The strong spread of licensing means “Jock” is less dependent on box-office revenues, but importantly gives the film’s marketing a much bigger reach. Thanks to these, Jock will be a pervasive part of consumer’s everyday experiences, which can only mean good things for the movie. “We don’t know what this means in business terms yet, because we have negotiated straight fees in licenses, together with royalties that are more open-ended and depend on sales to drive returns,” says Rice.

For the local film industry, Jock looks set to become a great case study and a major marketing tool that could put the South Africa’s nascent animation industry on the global map. Tim Rice has said of the movie: “The animation quality is fantastic. As good as my days at Disney.” Another Disney link is the man who will be marketing “Jock” in the US. Dennis Rice (no relation to Andy or Tim), who will punt the movie to big Hollywood studios, is the former publicity head of Disney and headed up marketing for United Artists.

Photo: Duncan MacNeillie and Andy Rice

“A lot of the film’s voice recordings were done in the US because we have people like Donald Sutherland, Mandy Patinkin, Helen Hunt, Ted Danson, William Baldwin and Bryan Adams,” says Andy Rice. A lot of the people working on the movie in Hollywood have had experience in a number of animated movies and have been extremely complimentary, if not surprised, by the quality of the work. “We know Sony and Fox are watching the film very carefully. They’ve seen snippets, but the studios won’t make a decision until they’ve seen the whole movie,” he says. Now that the film is complete and due to premier in SA, Jock’s marketing team is setting up screenings in the US.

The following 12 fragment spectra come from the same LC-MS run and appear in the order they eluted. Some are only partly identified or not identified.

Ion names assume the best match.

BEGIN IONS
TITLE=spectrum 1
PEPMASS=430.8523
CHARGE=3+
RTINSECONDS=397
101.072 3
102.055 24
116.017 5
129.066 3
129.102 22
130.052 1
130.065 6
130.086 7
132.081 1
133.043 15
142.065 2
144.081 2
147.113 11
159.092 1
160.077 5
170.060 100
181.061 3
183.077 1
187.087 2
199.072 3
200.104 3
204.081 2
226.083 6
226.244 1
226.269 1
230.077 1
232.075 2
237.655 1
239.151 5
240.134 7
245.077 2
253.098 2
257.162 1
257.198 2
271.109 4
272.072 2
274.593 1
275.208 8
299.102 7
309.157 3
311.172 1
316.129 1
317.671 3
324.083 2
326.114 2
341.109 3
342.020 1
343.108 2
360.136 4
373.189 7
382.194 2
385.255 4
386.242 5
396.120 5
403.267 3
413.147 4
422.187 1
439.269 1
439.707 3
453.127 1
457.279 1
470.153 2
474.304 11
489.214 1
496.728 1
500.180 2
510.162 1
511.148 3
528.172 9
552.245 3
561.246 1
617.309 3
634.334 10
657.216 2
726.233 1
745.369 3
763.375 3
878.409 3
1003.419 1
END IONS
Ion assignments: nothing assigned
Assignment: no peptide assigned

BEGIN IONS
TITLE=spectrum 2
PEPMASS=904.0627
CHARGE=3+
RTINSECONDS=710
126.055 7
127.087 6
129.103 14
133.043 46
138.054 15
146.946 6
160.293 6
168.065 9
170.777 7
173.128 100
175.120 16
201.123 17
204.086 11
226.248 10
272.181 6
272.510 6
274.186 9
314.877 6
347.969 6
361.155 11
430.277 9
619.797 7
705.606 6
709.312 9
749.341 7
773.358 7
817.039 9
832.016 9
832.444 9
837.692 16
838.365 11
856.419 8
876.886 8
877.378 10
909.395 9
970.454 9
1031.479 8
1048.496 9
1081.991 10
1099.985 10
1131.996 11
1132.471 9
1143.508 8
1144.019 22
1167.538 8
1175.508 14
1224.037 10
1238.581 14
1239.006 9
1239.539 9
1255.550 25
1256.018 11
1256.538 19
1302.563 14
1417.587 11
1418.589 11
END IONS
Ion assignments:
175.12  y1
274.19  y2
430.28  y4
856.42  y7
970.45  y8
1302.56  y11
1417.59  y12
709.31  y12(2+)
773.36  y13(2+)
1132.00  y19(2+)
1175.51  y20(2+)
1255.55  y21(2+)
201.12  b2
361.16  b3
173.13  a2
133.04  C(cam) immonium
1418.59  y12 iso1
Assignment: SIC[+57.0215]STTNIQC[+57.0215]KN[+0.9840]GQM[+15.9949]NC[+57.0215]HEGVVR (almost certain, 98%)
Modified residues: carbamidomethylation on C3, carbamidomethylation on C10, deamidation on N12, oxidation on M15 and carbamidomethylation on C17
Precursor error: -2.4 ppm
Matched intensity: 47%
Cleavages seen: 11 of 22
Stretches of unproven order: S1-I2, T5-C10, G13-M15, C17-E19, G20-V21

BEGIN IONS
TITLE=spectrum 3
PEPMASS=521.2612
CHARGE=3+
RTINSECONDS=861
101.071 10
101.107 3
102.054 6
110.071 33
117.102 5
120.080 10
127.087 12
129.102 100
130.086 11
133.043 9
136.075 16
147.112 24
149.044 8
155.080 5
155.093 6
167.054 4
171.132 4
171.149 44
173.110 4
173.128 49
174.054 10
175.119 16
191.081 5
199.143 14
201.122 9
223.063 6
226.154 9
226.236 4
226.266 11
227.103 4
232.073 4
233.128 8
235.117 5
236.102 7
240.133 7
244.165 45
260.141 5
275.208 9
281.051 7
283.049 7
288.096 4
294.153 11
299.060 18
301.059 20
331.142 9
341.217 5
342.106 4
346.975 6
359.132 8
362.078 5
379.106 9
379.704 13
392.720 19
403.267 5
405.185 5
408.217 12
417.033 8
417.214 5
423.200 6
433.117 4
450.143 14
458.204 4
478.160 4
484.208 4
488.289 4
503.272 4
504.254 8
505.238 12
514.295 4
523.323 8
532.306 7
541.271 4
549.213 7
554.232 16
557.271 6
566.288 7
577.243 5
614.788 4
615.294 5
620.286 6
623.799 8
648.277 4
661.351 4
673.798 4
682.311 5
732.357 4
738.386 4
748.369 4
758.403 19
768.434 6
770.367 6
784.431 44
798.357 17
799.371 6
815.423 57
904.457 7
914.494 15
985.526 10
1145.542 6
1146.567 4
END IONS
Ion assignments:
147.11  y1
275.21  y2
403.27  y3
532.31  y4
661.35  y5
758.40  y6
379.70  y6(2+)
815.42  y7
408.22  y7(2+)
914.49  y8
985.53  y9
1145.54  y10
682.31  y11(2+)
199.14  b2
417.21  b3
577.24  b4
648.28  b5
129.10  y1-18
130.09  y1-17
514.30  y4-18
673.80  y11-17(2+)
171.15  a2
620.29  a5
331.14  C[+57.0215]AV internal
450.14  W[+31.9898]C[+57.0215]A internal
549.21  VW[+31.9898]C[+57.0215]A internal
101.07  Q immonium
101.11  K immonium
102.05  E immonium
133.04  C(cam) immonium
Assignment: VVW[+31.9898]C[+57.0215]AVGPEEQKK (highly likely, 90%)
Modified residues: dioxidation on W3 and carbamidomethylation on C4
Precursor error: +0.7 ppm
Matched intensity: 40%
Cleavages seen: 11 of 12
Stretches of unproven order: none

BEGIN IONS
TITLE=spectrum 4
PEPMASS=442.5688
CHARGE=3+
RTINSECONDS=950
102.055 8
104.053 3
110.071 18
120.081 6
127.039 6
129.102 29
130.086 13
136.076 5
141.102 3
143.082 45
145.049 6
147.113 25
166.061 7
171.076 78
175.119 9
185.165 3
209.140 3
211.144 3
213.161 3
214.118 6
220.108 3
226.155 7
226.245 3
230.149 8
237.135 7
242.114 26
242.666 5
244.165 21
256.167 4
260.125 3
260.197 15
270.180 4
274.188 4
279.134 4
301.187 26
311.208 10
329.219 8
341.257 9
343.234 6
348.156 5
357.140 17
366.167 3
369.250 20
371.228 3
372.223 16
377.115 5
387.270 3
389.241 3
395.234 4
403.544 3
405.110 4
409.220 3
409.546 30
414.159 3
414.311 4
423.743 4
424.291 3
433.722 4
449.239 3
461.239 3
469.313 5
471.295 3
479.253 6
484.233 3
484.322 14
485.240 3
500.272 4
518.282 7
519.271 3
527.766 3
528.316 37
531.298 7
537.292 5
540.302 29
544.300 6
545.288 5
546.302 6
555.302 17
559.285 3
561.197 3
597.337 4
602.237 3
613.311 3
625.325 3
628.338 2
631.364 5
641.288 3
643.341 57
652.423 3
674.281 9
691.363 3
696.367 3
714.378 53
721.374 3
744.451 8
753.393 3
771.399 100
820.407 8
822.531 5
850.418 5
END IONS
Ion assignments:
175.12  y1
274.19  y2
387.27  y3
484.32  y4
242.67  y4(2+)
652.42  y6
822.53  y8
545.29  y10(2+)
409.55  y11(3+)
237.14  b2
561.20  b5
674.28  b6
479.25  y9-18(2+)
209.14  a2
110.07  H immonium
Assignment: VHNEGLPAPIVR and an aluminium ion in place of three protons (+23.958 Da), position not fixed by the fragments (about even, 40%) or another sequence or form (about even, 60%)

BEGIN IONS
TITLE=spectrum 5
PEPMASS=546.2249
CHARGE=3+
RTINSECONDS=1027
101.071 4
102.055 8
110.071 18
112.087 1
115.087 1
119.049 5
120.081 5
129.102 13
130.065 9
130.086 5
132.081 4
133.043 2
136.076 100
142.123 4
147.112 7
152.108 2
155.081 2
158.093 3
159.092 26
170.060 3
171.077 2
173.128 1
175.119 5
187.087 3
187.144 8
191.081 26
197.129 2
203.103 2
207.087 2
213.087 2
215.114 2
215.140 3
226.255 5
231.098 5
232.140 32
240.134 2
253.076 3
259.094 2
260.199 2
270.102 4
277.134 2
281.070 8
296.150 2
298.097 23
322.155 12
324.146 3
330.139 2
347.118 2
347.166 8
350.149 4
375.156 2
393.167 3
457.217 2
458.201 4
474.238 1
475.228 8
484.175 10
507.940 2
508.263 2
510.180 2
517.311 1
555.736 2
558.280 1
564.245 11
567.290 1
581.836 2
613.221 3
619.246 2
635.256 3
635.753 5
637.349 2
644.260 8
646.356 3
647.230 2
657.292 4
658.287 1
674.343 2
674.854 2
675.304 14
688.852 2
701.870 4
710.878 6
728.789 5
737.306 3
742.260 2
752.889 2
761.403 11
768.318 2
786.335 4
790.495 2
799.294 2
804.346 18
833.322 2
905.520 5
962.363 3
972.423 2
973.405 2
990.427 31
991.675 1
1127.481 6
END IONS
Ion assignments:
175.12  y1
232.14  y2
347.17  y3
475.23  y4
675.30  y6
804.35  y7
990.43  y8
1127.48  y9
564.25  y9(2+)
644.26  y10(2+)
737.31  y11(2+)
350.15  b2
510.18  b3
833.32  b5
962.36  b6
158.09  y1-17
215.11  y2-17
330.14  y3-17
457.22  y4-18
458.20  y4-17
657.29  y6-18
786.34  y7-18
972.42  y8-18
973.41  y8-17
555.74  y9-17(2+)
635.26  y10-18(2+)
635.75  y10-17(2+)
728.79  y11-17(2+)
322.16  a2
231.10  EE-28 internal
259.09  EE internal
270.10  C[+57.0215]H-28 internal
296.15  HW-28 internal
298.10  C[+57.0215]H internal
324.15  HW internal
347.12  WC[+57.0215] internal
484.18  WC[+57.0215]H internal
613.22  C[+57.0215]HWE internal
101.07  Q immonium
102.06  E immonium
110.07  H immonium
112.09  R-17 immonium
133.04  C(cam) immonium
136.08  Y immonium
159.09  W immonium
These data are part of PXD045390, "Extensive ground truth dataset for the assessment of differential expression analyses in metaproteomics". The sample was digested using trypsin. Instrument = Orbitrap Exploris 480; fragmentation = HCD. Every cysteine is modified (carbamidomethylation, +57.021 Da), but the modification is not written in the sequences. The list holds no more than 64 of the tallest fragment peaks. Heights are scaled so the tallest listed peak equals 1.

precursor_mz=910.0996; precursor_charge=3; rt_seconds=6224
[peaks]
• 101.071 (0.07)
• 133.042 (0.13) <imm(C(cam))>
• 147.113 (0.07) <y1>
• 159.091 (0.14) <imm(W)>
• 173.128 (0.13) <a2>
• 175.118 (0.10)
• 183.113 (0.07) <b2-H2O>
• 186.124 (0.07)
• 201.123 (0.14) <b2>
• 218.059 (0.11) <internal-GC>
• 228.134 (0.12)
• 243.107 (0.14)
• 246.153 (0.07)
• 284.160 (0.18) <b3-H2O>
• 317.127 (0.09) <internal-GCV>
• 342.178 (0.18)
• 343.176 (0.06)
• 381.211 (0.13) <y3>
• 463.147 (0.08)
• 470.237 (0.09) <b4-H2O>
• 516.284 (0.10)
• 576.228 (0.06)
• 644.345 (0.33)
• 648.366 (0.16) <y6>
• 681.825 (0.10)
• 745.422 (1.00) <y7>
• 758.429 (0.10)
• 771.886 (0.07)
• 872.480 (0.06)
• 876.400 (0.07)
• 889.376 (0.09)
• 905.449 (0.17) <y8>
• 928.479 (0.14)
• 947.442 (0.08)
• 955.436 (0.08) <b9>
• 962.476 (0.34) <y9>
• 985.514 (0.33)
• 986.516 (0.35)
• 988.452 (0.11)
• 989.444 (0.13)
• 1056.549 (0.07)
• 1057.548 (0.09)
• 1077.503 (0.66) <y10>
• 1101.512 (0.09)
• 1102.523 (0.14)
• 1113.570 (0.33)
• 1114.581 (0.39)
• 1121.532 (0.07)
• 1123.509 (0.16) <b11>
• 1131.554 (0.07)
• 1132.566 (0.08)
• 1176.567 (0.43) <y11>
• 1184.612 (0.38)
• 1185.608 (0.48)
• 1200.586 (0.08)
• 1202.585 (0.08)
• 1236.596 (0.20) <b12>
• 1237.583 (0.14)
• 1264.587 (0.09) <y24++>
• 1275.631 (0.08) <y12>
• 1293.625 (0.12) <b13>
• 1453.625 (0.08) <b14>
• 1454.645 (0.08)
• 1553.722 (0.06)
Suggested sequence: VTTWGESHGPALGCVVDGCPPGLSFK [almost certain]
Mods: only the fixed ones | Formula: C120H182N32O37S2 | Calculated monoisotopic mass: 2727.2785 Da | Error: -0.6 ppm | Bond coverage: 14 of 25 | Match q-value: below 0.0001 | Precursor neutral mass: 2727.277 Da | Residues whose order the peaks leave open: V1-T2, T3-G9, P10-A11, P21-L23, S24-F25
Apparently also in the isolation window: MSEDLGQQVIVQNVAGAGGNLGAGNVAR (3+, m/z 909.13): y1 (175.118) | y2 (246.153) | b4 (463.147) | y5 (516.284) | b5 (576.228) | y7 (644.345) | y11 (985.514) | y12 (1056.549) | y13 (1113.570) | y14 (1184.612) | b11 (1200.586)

“Europe follows America and in the US even a small release would be big for a locally made movie. Then there are the merchandising opportunities, which could be huge. If it does go well, people start talking sequels very quickly and, before you know it, we could have a brand franchise on our hands.”

Andy Rice says MacNeillie’s intent was not just to make a successful movie, but to use “Jock” to put the local animation industry on the map. “For Duncan it was also about getting a lot more interest and exposure for local animation and creating a viable local hub for this work. We know this is feasible because the people we are working with are astonished by the quality of the work and the fact that there is a more nimble entrepreneurial culture here. When you brief in animation work to some of the bigger studios in the US, it is a movie machine that moves relatively slowly. We can deliver world-class quality and speed and our production costs are very competitive,” says Andy Rice.

Jock is a fearless, feisty canine that’s not afraid to bite off more than he can chew. It is likely “Jock” could not only become an SA hit and secure good local revenues, but pioneer a movement that converts local animation from a lone furrow into a well-connected stream that secures increasing flows of well-paid offshore work.

This gutsy, underdog of a movie could become a pioneering legend that realizes dreams. There’s a lot riding on Jock’s sturdy shoulders. DM


Read more:

  • Mandy de Waal
    mandy de waal BW
    Mandy de Waal

    Mandy de Waal is a writer who reports on technology, corruption, science, the media and whatever else she finds interesting. She loves small stories and human narratives, and dislikes persistent evangelists, bad poetry and the insane logic that currently passes for political rhetoric. Back in journalism after spending time in the corridors of corporate greed, de Waal has written for Mail & Guardian, Noseweek, City Press, Rapport, MoneyWeb, Brandchannel (New York) and a number of other good titles. She now writes for The Daily Maverick because it’s the smart thing to do.